By GREG JORDAN
Bluefield Daily Telegraph
WASHINGTON, D.C. — West Virginia and Virginia lawmakers were on hand Thursday when President Donald Trump signed a document which disapproves the Stream Protection Rule, a Department of the Interior rule which opponents said adversely impacted the coal industry.
President Trump signed H.J. Res. 38, which disapproves the Stream Protection Rule, while lawmakers from coal-producing states watched in the Roosevelt Room of the White House.
Congress utilized the Congressional Review Act to pass the joint resolution on Feb. 2. The joint resolution nullifies the Stream Protection Rule, which included new additional job-killing, unpopular, and costly regulations for the coal mining and coal mining related industries, U.S. Rep. Morgan Griffith, R-Va. said after the president signed the resolution.
“I was excited to attend the signing of H.J. Res. 38 and support the president as he begins to bring relief to the coal mining industry. This rule would have had devastating effects on Southwest Virginia and I am glad my efforts to prevent these new regulations, along with my fellow congressmen, paid off,” Griffith said. “I am proud to represent Southwest Virginia, particularly today, as President Trump signs the resolution.”
U.S. Sen. Joe Manchin, D-W.Va. also attended the signing, along with U.S. Sen. Shelley Moore Capito, R-W.Va., and U.S. Rep. Evan Jenkins, R-W.Va., along with several other lawmakers.
“I have led the fight against this rule since my first days in the Senate because it simply isn’t common sense and would kills jobs in our state,” Manchin said. “With the signing of this measure, we officially overturn this harmful regulation and can now focus on helping the many West Virginia families and businesses that are experiencing the negative effects of the war on coal. My concerns were not just with the rule itself, but with the rule-making process that led to it. Not only did the Department of the Interior and OSMRE fail to consult with stakeholders and consider the economic impacts, including the possible elimination of thousands of jobs, but they also refused to acknowledge that the rule conflicted with EPA authority and was duplicative of existing regulations under laws such as the Clean Water Act. I thank my colleagues on both sides of the aisle for coming together to reverse these harmful Obama-era regulations.”
Capito said she introduced the Senate resolution of disapproval earlier this month with Senate Majority Leader Mitch McConnell (R-Ky.).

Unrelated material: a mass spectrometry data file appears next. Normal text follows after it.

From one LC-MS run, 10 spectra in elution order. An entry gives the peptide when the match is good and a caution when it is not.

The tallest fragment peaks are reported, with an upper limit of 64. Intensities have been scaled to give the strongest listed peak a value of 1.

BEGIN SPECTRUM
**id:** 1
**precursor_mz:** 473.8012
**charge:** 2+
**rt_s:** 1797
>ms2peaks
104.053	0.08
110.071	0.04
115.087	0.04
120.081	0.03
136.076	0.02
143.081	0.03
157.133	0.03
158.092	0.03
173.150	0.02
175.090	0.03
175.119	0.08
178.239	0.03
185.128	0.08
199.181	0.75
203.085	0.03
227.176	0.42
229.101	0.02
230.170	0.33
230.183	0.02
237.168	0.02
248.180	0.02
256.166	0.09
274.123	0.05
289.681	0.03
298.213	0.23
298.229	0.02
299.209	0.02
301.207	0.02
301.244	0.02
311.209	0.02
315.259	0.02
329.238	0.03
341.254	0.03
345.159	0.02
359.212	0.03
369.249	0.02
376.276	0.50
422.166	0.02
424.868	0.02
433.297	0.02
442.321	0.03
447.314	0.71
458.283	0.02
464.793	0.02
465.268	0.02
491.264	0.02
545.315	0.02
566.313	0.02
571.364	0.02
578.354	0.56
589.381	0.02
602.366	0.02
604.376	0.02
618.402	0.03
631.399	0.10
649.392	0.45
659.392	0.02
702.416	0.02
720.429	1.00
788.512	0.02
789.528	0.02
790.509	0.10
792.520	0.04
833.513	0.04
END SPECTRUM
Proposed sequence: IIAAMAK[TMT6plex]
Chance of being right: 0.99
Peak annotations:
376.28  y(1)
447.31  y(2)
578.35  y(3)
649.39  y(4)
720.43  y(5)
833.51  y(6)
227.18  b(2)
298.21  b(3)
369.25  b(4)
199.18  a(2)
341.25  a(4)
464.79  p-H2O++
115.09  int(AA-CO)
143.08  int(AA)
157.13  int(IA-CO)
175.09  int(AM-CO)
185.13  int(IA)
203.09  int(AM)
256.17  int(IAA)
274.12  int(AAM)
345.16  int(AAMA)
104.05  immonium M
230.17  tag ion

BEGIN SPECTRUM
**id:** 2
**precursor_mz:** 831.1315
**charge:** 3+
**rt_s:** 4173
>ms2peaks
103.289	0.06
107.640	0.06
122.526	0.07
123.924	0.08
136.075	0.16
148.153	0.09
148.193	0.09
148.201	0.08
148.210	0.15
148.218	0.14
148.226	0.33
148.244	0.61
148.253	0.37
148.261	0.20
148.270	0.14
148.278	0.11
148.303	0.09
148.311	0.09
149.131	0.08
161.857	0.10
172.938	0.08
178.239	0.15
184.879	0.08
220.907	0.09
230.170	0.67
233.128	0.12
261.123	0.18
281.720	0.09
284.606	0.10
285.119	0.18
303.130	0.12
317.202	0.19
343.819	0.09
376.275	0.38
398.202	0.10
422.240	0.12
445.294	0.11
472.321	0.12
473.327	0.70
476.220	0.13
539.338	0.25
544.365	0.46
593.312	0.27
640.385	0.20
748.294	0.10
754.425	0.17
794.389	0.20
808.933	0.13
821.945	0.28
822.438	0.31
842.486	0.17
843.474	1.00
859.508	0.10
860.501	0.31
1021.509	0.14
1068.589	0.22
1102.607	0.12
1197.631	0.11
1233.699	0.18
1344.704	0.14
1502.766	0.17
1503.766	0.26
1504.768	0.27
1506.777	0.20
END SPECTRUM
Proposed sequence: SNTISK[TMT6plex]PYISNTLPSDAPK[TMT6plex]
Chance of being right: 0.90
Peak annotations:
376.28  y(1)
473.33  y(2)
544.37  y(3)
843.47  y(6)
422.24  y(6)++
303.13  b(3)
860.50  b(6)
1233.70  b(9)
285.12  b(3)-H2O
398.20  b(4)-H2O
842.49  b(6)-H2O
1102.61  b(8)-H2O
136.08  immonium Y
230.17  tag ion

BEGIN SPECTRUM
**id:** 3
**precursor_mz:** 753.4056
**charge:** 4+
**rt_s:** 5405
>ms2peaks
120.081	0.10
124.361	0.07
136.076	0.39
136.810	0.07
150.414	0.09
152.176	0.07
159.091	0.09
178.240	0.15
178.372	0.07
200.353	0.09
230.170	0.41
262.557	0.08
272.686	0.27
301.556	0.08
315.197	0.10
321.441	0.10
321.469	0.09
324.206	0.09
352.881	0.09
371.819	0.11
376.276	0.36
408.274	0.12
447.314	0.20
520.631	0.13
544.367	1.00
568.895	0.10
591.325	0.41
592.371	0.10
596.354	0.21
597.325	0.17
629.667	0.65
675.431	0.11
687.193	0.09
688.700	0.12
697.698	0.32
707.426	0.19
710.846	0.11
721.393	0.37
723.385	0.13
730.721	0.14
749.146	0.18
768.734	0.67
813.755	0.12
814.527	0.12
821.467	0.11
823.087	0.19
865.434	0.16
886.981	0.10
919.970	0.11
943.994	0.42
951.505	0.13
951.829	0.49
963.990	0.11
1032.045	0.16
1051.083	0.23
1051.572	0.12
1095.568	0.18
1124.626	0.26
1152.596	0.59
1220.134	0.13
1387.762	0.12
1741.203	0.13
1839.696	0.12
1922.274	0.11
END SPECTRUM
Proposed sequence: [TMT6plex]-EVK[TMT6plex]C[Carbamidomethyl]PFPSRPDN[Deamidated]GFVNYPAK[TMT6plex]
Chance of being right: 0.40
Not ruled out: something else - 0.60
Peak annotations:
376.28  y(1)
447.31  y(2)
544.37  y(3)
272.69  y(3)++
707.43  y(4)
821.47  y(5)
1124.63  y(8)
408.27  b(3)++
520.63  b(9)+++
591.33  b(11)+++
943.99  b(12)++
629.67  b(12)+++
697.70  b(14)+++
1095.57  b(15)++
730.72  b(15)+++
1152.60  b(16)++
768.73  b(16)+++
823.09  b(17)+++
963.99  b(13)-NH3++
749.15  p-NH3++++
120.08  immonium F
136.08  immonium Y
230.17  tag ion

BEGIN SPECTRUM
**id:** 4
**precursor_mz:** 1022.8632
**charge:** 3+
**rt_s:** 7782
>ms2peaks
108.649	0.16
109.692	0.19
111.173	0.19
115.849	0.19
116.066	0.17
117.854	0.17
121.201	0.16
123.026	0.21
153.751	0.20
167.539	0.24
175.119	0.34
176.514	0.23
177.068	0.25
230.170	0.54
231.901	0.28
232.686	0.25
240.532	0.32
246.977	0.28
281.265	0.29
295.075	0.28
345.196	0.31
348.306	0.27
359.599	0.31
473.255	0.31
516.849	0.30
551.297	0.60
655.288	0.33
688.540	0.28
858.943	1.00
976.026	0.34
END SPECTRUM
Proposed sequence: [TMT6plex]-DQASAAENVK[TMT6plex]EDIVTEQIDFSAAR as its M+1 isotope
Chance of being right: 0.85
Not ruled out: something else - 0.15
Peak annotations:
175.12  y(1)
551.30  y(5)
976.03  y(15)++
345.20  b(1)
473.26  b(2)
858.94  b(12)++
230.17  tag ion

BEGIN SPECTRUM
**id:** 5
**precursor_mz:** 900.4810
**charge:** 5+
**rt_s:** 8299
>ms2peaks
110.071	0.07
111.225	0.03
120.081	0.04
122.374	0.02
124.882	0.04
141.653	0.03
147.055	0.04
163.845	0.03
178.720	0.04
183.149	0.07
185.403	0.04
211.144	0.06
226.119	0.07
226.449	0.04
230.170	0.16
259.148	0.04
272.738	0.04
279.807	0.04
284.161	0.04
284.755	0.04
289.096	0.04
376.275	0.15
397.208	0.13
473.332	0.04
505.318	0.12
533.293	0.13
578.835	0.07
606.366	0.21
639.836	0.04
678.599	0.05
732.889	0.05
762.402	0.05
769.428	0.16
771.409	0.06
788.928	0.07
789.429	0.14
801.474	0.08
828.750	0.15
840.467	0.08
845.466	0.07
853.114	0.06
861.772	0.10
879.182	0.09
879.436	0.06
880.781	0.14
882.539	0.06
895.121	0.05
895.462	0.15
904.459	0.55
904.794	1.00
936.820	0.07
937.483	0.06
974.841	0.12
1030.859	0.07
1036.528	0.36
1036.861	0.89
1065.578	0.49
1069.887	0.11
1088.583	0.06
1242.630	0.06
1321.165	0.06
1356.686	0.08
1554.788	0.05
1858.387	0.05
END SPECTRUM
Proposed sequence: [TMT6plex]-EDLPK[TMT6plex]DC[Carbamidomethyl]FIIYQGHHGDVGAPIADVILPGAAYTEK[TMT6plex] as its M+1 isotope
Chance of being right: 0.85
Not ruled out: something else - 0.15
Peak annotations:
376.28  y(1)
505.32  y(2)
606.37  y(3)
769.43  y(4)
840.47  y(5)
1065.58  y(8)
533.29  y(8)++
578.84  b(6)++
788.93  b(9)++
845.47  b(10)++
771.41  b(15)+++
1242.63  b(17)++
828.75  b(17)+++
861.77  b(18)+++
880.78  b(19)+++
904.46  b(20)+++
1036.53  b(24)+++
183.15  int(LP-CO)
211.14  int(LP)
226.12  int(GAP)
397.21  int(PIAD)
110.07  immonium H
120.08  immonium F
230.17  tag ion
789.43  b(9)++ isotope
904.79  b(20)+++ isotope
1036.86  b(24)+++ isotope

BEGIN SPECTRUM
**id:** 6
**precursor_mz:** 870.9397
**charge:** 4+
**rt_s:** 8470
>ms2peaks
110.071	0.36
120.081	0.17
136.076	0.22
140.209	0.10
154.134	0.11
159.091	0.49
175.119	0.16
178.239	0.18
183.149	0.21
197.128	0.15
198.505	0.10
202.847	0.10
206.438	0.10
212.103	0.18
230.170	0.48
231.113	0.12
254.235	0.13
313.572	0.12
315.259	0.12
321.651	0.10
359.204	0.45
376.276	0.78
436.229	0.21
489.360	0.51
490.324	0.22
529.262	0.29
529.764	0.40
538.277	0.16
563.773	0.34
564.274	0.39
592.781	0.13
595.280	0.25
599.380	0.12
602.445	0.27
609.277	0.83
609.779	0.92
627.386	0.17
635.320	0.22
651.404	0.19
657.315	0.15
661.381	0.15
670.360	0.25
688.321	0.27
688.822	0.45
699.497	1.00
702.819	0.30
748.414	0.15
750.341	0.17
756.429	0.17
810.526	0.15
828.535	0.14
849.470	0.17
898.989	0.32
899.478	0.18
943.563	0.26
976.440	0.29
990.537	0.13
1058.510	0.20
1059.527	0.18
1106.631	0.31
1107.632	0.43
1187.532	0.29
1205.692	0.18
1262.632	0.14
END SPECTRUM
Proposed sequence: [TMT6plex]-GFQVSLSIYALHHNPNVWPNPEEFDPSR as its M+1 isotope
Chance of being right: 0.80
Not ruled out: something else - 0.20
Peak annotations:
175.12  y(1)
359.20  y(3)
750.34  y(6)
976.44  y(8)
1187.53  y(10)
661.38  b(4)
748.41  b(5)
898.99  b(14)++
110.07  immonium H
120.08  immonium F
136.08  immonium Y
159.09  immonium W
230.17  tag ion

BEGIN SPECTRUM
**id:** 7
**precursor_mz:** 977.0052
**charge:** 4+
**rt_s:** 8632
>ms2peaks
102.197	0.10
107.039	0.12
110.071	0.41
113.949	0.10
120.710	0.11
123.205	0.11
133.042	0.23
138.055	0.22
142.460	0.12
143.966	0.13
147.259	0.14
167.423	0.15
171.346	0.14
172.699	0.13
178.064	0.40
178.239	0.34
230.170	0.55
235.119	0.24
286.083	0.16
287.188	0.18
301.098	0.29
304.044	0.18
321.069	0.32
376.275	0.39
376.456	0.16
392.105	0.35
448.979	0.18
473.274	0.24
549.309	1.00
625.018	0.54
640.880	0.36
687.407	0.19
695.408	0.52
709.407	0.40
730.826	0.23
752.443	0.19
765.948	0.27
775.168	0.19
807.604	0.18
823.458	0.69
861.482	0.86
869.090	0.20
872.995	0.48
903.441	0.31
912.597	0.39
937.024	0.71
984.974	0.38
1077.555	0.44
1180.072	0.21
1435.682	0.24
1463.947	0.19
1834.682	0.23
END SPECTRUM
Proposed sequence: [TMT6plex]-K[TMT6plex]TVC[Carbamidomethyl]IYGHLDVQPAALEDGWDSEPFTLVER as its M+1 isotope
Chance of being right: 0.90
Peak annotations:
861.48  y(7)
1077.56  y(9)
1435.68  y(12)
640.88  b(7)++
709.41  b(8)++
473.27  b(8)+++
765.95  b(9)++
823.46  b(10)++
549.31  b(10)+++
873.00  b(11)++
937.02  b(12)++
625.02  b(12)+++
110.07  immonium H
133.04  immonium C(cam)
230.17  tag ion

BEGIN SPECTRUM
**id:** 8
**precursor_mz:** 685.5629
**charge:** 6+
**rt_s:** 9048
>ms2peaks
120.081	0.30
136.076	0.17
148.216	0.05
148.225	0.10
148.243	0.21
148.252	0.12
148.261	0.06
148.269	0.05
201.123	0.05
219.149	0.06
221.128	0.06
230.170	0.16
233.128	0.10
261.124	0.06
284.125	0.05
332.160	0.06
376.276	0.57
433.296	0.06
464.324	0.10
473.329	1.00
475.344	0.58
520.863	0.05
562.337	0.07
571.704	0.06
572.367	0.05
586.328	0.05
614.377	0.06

“President Trump today signaled an end to years of overregulation targeting the coal industry and vital jobs in West Virginia,” Capito said. “This action will help protect the one-third of coal jobs placed at risk by the misguided Stream Protection Rule. It also restores states to their proper role as the regulators of mining activities. I was proud to join President Trump and West Virginia coal miners at the White House for the signing of this important measure, and I will continue working with the president to protect our critical energy economy.”
Jenkins, who said he cosponsored H.J. Res. 38, joined his colleagues in praising the president’s action Thursday.
“This is a great day for West Virginia jobs, West Virginia miners and West Virginia energy. I was honored to join President Trump as he signed our legislation into law. Thanks to his support, we have stopped this job-killing rule once and for all and saved one-third of all coal jobs in this country. I deeply appreciate the president’s support of this bill and our coal miners, and this is just the first of many solutions we have to create and protect jobs for all Americans,” Jenkins said.
The West Virginia Coal Association issued a statement extended its thanks to President Trump for overturning what it dubbed “a job-killing rule from the previous administration.” This rule, which was released by the U.S. Office of Surface Mining in the final days of 2016, would have sterilized as much as 70 percent of American coalfields and specifically targeted underground coal mining.
“President Trump is living up to the promise he made to West Virginia coal miners that he will do what he can to help them get back to work,” said Bill Raney, president of the West Virginia Coal Association. “Thanks to Congress’ swift action and the president’s leadership, our coal industry no longer will be subjected to a regulation that would not have protected anything but instead would have decimated our coalfields and the proud men and women who mine coal and provide for their families.”
The $1.2 billion Stream Protection Rule duplicates existing protections in the Clean Water Act and sought to usurp the authority of individual states to regulate coal mining activities, Raney said.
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